I’m en route to Cambridge this evening for a week of work at Pixel Power’s UK home office. I’m likely to be posting less frequently for the next few days.
The hotel I’ve booked has wifi. It should be interesting to see if my Polycom CS-100 speakerphone it useful when calling home. I usually use it in conjunction with X-Lite and OnSIP. Sometimes with Skype if I’m fighting my way through firewalls and NAT problems.
I’m also carrying a T-Mobile Blackberry Pearl so I’ll be riding someones GSM network for cellular service. I bet that’s expensive! Wonder what the data service will cost. There’s a PC in my office running Outlook and the Blackberry redirector so that my corp e-mail finds me.
The folks at the factory are heavy Skype users, but not at all interested in SIP. I may need to suggest an in-house Asterisk server so that we can use IAX2 to facilitate firewall/router/NAT traversal and bridge into OnSIP. Perhaps some day. Not likely any time soon.
Dan York’s Disruptive Telephony Blog has a great post regarding Skype’s assertion that they see no demand from users to permit calling to other VOIP networks, and the use of open standards that would be implied.
Update: I just marched on over to www.skype.com and filed a suggestion with their support system. I asked for interoperability with SIP based networks including Gizmo/SIP Phone, FWD and GoogleTalk.
If any of you use Skype I’d suggest you register a similar request.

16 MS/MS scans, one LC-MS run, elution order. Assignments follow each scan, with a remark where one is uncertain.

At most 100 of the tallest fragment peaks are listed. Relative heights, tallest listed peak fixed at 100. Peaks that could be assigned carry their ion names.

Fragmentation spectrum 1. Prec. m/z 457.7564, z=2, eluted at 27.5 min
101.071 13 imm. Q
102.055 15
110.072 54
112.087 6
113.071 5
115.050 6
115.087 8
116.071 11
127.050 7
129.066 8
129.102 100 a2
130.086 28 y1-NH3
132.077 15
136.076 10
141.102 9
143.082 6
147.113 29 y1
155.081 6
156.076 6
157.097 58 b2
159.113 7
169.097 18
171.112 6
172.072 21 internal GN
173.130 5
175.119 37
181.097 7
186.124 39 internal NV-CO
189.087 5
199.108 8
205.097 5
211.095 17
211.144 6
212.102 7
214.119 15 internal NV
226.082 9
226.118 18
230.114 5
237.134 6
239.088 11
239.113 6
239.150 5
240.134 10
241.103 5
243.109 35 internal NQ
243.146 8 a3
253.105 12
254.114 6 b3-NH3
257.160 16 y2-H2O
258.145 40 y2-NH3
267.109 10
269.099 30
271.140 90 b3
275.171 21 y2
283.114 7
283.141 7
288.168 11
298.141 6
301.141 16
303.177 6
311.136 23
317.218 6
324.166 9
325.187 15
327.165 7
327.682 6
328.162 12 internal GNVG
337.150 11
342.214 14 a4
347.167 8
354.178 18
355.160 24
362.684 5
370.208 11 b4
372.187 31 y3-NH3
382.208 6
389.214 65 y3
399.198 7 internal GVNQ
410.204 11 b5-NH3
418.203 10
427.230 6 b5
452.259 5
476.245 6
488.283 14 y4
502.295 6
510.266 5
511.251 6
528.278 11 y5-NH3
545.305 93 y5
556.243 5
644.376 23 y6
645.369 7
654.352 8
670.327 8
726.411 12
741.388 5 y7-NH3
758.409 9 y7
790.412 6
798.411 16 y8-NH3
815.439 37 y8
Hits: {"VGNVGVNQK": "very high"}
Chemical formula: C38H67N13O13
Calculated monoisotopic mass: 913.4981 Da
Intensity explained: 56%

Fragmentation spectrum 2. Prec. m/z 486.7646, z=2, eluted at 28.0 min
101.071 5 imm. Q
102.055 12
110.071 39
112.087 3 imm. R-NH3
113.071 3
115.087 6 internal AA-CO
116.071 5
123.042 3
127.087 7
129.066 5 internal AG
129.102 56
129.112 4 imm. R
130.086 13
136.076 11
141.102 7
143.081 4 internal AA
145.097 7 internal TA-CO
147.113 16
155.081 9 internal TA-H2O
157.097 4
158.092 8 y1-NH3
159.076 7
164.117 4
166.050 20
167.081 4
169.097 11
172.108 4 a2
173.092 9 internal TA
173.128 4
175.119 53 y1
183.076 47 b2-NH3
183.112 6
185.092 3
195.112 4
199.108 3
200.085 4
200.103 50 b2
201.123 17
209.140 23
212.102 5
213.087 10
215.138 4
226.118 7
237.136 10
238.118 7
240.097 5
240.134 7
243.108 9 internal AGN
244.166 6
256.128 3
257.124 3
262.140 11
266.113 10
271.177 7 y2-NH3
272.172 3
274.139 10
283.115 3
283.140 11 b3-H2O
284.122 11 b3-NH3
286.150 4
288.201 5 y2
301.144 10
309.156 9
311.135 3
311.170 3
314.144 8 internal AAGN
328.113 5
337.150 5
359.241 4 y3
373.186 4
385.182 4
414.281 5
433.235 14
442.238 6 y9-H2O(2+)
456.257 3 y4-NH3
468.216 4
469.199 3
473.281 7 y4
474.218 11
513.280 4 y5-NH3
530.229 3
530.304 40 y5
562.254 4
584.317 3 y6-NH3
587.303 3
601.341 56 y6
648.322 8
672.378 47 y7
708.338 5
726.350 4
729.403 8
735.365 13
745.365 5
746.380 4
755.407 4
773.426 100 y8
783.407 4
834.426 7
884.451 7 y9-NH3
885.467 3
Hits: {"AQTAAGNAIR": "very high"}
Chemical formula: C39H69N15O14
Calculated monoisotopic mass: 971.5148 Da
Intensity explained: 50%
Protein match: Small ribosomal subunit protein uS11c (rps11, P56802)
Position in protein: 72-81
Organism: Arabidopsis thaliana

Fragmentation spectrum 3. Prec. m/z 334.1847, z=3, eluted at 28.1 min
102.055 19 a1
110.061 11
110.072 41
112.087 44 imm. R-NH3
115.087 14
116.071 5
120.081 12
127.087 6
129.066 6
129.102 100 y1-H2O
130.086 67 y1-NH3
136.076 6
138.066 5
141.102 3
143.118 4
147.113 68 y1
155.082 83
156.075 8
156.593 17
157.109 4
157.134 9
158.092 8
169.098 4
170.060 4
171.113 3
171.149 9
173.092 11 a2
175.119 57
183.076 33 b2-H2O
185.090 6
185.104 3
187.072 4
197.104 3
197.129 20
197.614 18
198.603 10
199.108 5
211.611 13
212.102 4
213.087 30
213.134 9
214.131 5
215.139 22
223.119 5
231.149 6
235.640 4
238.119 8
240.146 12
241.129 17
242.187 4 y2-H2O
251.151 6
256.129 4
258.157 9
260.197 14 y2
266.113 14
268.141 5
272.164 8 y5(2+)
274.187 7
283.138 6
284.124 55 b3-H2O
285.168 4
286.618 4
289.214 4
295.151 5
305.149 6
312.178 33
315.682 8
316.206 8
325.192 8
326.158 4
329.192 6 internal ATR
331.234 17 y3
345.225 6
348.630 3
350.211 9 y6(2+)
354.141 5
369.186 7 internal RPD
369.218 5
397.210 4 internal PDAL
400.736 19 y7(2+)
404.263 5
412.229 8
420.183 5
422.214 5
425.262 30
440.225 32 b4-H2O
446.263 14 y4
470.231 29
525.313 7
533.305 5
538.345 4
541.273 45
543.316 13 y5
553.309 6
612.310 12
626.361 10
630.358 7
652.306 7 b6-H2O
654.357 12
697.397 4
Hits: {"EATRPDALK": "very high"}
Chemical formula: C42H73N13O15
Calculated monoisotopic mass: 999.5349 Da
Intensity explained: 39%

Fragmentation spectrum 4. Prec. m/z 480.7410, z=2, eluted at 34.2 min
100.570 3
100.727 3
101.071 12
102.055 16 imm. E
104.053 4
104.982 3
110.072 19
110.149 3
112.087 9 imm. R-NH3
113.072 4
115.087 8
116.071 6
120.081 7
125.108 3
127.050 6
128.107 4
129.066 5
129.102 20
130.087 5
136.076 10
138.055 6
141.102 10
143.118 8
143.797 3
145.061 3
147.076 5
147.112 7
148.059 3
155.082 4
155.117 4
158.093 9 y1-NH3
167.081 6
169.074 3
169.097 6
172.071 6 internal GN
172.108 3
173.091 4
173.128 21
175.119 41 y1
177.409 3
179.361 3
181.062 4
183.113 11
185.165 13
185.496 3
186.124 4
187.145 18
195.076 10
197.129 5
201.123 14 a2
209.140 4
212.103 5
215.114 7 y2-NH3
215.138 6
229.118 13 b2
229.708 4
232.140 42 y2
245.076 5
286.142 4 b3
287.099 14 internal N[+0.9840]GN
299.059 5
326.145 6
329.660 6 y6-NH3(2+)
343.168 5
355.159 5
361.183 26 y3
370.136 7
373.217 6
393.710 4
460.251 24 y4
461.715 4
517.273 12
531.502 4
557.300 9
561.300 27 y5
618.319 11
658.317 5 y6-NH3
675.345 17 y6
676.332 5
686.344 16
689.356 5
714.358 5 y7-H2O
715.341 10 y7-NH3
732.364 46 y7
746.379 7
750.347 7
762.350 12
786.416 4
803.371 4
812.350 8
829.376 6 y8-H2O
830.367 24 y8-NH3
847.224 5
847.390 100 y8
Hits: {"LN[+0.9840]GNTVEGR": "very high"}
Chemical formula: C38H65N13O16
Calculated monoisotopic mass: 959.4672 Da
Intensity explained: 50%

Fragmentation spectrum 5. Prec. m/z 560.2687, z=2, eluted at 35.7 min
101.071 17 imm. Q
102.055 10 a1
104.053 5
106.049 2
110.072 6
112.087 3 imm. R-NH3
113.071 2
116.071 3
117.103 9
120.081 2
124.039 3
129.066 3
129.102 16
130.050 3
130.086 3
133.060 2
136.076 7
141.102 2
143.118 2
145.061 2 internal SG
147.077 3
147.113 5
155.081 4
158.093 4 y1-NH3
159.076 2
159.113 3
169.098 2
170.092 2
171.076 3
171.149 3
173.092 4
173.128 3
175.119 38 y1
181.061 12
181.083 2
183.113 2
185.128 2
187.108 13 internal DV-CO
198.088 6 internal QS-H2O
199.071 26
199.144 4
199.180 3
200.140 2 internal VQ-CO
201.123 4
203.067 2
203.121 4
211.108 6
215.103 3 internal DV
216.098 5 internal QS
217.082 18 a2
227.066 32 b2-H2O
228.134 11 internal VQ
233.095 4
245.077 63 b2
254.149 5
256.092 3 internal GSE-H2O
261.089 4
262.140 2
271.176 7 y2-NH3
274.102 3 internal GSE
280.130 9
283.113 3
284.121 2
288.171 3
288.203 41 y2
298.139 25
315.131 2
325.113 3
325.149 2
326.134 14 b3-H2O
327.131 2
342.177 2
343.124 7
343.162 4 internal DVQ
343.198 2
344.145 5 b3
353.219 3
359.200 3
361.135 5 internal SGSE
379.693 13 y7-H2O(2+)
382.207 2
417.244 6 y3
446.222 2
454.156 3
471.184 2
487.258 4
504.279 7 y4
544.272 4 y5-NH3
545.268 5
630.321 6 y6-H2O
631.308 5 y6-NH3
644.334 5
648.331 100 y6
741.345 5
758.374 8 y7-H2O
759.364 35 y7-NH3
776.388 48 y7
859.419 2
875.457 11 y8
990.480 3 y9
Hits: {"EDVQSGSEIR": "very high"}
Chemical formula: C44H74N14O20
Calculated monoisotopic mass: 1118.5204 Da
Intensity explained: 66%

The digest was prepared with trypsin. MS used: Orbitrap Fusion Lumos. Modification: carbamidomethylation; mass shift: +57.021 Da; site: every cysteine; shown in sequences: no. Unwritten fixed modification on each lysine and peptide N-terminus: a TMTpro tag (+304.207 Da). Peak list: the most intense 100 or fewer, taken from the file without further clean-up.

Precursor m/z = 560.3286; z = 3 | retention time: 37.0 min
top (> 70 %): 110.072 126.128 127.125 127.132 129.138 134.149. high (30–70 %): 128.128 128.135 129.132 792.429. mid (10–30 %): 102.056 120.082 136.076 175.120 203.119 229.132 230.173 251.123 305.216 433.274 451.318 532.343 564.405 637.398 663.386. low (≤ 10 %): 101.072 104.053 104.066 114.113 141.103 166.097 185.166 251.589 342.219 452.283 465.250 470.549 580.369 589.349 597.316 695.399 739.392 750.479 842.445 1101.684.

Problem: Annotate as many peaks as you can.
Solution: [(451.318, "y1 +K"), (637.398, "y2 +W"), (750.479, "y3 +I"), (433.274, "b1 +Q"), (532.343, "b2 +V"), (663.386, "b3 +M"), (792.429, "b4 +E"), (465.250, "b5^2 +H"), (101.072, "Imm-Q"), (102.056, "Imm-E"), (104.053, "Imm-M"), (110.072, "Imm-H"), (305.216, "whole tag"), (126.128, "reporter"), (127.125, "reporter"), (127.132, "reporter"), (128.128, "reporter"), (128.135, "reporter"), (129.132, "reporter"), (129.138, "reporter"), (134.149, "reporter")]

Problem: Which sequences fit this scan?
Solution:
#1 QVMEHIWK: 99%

Tom Keating over at TMC has an interesting How-To about combining Slingbox with Skype to stream audio and video to a remote location bypassing the Slingbox client software and remote access mechanism. Potentially interesting stuff. His approach combines that NAT traversal and high quality video conferencing capability of Skype with the Slingbox as a video source.
Pixel Power purchased a Slingbox Pro last month. The intent was to be able to stream the output of one of our Clarity systems to a remote viewer to be able to conduct ad hoc live remote demos. We’ve done some initial testing and the video quality looks ok as long as there is sufficient bandwidth available. With 768kbps available from a Comcast cable model it seems pretty good.
The NAT traversal mechanism built into the Slingbox system leaves me a bit cold. It requires a consumer grade UPnP router to works its magic automatically. It does provides some guidance about manually establishing port forwarding but remote viewing has thus far been a problem.
To overcome this I’ve just established a VPN login to the router handling the cable modem. Anyone needing to see the Slingbox output just logs into my LAN via the VPN, making them effectively a local IP address on the LAN. This works perfectly as long as the remote party is somewhere that allows VPN connectivity.